Gragg

Final Space Preps for Gragg Workshop

With all of the steam bending done for the Gragg chair workshop John and I spent a little time reorganizing the attic of the barn, now with only the months of waiting for the students to arrive.  One more workbench to move across the room and it’s all done.

Yes, we hoisted one and made two new benches and began to place them around the perimeter of the space.  At almost a thousand square feet it is a grand luxury for any workshop, and I have only Mrs. Barn to thank for it.  I had intended to leave the level of the barn un-floored, but she recommended, correctly, that if I did lay down  floor I would find it immensely useful  She was correct, again.

So, at the workshop every participant will have a fully outfitted bench plus half of a 4′ x 8′ assembly table on wheels, which are themselves re-cycled platforms for the long-passed Studley exhibit.

One final decorative touch was to tack the graphic panels from the exhibit over the benches.  Whether these inspire or intimidate is yet to be determined.

 

Workbench Wednesday – Hoisting 1, Building 2

In addition to bending all the necessary parts for next August’s Build A Gragg Chair workshop John and I spent some time setting up the attic for the event as it is the only space in the barn large enough for the activity.  I already had two eight-foot workbenches up there, but in order for all the participants to have their own bench we needed three more.

One of them was a simple problem to solve, at least conceptually.  Just take one of the benches from the classroom space on the second floor and host it up with my vintage compound block-and-tackle.  We did accomplish that but we are definitely not as young and probably not as strong as we once were.  Plus John probably weighs about a buck fifty if you put bricks in his pockets.   Even with a compound hoist, a 350-pound bench weighs 350 pounds.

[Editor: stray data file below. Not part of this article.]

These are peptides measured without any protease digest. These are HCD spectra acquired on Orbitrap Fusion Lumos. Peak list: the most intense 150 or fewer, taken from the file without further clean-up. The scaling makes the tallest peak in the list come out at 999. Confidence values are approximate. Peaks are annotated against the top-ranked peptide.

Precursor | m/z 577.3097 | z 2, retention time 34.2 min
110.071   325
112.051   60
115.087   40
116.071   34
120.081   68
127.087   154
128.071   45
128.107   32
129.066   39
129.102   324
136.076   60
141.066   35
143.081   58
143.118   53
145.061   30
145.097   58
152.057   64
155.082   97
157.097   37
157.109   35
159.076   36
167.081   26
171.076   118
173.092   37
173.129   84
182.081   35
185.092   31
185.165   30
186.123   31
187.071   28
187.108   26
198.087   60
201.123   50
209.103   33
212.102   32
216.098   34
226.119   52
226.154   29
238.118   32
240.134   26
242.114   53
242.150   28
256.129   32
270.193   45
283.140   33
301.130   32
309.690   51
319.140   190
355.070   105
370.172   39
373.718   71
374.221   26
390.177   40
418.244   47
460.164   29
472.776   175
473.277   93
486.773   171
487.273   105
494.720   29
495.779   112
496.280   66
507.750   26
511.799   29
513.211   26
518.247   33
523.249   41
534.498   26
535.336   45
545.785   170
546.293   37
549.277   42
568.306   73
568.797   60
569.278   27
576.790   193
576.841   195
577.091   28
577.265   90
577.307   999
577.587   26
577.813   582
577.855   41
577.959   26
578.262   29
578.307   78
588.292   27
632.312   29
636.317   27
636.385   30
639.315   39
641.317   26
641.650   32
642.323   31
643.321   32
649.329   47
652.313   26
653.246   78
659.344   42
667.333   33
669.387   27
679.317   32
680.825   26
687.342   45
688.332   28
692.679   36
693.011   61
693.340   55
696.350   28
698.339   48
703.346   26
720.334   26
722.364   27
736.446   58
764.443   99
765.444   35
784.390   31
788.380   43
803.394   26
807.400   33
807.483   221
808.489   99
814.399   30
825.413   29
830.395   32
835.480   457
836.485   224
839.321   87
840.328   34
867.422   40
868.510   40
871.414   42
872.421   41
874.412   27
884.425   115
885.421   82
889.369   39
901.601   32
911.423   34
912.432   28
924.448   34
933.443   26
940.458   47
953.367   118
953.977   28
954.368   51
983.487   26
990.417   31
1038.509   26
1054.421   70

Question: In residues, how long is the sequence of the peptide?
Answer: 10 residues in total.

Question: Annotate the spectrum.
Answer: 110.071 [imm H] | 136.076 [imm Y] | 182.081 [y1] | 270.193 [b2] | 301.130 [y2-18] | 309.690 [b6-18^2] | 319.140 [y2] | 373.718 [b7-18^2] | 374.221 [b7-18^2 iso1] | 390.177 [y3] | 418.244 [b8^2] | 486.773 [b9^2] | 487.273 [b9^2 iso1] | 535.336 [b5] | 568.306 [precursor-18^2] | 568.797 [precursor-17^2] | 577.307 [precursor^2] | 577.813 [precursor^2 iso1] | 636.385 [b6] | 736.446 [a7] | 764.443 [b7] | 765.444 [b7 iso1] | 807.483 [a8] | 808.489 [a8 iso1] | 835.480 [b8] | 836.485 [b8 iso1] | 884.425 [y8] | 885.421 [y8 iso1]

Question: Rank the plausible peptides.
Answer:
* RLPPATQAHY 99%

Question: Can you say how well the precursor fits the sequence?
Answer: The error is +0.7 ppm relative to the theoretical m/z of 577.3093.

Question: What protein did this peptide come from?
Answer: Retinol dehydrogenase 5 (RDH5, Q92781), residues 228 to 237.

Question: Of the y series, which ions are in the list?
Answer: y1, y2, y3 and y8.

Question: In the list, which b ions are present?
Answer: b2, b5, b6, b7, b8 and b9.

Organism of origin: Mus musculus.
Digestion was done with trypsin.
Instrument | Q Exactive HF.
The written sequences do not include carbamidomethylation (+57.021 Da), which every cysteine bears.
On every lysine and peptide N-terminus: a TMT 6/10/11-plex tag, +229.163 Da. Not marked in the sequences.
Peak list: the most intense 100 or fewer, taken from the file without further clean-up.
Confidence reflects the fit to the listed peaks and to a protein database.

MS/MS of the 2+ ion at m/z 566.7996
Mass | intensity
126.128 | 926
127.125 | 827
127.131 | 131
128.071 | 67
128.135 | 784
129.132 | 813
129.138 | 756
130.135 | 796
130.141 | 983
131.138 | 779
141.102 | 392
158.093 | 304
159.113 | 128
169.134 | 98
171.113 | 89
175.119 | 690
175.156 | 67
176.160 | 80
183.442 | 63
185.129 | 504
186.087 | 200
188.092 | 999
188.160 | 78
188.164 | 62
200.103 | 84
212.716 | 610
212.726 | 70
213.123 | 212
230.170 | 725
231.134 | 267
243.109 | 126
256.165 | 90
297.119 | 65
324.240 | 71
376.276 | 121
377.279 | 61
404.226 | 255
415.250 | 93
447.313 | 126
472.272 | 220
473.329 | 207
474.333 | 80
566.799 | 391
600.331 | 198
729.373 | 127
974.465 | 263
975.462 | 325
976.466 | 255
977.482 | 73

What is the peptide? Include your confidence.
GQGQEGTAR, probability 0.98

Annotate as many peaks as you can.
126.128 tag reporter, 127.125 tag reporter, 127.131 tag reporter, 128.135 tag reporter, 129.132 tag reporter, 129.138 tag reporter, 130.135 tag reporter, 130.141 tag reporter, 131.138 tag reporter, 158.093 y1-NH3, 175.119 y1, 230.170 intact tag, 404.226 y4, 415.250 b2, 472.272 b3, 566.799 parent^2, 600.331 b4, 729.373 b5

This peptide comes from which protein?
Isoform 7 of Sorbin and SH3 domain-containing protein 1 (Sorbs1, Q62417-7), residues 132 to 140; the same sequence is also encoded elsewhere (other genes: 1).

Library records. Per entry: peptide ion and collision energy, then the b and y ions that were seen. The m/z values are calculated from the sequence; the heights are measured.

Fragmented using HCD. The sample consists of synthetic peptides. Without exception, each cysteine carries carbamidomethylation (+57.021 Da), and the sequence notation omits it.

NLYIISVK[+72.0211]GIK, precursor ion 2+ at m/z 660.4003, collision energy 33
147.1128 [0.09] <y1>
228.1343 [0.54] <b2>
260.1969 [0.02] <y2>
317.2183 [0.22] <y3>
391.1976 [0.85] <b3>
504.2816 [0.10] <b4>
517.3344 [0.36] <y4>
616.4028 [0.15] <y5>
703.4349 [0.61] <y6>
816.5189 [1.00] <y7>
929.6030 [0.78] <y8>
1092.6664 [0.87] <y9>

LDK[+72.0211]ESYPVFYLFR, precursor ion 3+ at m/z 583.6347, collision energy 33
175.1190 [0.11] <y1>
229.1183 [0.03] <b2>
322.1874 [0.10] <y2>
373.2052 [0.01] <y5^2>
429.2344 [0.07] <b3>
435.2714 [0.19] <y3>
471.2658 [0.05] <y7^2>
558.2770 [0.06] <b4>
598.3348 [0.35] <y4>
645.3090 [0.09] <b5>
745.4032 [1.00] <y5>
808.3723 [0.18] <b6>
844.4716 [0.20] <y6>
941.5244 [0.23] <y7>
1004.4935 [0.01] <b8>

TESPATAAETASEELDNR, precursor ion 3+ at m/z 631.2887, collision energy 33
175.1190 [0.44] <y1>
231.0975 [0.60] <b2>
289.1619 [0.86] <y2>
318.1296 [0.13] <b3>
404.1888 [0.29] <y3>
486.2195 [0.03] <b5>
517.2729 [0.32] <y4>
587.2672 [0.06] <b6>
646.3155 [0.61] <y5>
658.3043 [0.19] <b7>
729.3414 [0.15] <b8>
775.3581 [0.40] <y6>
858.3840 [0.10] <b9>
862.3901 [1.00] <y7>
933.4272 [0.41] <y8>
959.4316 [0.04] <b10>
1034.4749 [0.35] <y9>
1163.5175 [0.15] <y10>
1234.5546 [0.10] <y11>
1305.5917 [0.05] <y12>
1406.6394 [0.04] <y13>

But hoist it up there we did.

For the other two I made two more Nicholson benches after carrying the individual boards up the stairs one at a time, definitely an easier path to glory.  At the moment they are sans vises and holdfast holes but that will be rectified soon enough.

Now my total workbench inventory for the barn is 19, an entirely appropriate number in my opinion.  This is probably the end of the run for new Nicholsons or laminated Roubos as the recent prices for lumber have definitely scared me off.  For example, I recently needed two ordinary (untreated) twelve-foot 2x8s, they were $23 apiece.  The 24-foot 2x12s I’ve been buying for workbenches used to be $54, now they are $97.  Fortunately I had just enough of my old inventory to build these two benches.

Readying for Gragg Workshop 2

I cannot deny that our spirits were vexed at the end of the second day when we had a nearly 100% failure rate bending the seat/back slats.  We re-thought our process and examined the broken elements.  It was then that I noticed ex poste all the failed bends were in kiln dried stock that I had planned for a different used and they accidentally went into the “bend” barrel.  D’oh!  We enacted a couple of minor ex ante revisions and combining these with the proper selection of wood we had perfect results and reveled in a couple days of almost 100-percent success (I think we had one failure and that might very well have been my impatience, bending the piece faster than it could stand).

I’ve had good and bad streaks of steam bending, but these were the most stark examples of the challenges inherent in taking wood to the brink of what it can be forced into doing.  We rejoiced as the inventory of chair parts grew into that which was needed for next August.